Recently I was researching for a paper, but the results of my research got me reflecting on my habits:
Is is at all appropriate for me to use Google (partly also Google Scholar) for academic research, just because I have good experiences with it in my personal, non-professional environment? I noticed I feel slightly too comfortable in sourcing material via Google. As expected, the quality of the resulting materials is "bad", in the sense that the sources I happen to find are rarely journal articles and often chronically difficult to cite. Of course for many topics this is a non-issue, but for my current topic, a lot of government, international institution and NGO content was "on-topic" and needed, so that is how the situation came about in the first place.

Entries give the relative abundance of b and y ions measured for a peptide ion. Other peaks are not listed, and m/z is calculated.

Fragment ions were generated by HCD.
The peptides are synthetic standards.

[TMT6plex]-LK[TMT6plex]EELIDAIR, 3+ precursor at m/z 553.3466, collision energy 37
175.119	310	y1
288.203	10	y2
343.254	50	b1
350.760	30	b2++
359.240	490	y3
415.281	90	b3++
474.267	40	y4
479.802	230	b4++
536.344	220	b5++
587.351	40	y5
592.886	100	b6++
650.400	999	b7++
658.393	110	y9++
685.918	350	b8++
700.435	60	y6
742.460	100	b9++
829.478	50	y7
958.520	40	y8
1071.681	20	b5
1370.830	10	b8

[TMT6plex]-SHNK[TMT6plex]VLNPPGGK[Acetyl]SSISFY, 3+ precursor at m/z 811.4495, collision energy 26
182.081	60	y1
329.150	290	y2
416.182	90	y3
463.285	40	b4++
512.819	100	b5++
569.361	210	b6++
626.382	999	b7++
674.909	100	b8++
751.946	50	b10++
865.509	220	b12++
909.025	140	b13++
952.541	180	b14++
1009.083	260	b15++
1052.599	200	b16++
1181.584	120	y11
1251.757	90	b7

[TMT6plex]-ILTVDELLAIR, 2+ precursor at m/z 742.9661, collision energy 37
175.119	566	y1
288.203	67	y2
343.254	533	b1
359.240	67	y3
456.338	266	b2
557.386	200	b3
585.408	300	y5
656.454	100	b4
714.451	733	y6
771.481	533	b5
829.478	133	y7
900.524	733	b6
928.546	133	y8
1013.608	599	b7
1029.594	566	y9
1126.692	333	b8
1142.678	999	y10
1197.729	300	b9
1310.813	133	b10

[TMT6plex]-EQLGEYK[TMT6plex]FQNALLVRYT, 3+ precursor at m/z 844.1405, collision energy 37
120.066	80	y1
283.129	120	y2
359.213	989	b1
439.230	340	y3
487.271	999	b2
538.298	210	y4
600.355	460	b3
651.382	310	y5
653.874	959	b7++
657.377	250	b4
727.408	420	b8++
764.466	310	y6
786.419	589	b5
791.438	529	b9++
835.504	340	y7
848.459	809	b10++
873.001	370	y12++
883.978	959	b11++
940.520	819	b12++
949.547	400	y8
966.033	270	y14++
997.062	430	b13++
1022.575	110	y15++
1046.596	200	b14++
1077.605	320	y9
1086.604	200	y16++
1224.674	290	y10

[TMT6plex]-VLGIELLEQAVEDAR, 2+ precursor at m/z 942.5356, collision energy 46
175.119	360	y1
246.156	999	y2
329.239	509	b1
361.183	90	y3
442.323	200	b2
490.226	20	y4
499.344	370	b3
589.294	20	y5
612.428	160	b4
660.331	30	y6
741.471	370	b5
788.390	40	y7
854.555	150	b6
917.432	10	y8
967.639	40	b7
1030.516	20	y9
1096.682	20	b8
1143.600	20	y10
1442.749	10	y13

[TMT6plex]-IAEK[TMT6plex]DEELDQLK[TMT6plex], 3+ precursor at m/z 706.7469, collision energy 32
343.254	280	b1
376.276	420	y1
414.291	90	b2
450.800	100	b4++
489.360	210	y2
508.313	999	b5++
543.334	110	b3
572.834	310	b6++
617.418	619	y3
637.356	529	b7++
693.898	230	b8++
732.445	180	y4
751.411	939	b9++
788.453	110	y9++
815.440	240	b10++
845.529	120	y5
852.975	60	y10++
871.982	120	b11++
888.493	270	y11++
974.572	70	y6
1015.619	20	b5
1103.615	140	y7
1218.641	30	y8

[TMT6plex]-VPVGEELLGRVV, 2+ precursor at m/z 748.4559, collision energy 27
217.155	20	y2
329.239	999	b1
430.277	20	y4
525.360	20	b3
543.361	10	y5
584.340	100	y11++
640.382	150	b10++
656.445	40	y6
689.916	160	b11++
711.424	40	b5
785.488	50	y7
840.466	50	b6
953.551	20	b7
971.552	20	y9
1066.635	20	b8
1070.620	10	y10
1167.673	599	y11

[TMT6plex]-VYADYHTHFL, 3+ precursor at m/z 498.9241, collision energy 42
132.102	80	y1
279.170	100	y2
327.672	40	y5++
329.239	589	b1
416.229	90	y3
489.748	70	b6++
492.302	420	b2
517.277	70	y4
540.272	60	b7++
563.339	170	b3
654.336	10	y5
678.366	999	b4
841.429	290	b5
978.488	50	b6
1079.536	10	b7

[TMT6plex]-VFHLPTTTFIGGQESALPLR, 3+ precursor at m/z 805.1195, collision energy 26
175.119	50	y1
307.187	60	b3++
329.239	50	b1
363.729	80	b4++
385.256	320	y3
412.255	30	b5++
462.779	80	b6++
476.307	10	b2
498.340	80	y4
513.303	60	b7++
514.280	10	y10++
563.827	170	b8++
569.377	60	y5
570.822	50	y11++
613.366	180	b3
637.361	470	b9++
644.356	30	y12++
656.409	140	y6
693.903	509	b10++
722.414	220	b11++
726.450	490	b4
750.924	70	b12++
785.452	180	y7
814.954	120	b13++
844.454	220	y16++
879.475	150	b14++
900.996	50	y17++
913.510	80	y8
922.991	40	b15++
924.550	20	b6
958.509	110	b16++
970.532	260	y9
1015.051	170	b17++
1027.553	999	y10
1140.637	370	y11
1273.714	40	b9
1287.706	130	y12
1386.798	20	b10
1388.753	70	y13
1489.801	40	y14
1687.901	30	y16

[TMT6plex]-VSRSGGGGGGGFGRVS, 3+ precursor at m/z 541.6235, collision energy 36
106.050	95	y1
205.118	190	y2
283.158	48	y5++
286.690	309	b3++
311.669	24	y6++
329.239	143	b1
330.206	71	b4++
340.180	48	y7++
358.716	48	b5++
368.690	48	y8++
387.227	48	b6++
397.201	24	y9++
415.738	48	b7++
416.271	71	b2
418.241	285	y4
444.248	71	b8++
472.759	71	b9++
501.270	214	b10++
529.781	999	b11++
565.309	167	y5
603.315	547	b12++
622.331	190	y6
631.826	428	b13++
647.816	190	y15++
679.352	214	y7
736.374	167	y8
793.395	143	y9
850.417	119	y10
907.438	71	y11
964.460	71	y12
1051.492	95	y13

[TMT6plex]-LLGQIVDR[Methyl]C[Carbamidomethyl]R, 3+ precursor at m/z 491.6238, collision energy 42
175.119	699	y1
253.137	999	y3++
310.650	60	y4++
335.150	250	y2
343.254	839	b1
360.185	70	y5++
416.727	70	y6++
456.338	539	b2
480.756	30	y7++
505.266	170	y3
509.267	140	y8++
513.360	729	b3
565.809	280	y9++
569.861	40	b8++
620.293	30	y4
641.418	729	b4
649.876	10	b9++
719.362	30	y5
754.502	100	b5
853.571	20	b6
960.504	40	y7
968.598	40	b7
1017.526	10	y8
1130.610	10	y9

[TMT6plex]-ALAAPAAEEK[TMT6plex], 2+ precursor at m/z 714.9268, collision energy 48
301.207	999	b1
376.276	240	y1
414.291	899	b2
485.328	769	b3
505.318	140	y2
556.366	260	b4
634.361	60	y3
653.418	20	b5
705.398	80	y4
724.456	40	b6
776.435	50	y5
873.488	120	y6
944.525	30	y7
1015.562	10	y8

While I definitely won't use Wikipedia or (online) newspapers, but I also came across e.g. OECD content: while the content itself is strong and academically valid, by now I sadly had to discard a significant part of it, also because I initially didn't (exclusively) use their "iLibrary". Specifically: The amount of time I had to spend trying to find e.g. the author of such non-journal content (and other source-data), trying to decide if I should invest my time into reading and citing the content vs. discarding it and that I have to enter bibliographic data by hand for such content make me tired.
Thus my thought is: Should I intentionally, sternly refrain/refuse to use (and of course cite) any materials that doesn't carry a DOI, ISBN or ISSN? There is still a lot of grey literature, manuscripts, working papers etc. and web content out there... My current frustration is so large that I seriously consider such a strict stance going forward, but I fear that I might miss out on crucial facts and that omitting such publication will affect the credibility and well-roundedness of my paper(s)?
In the age of Google I am very happy that academic standards are in place, compared to the lack of cite-ability etc. in documents published by NGO's, think tanks, policy institutes and some governments.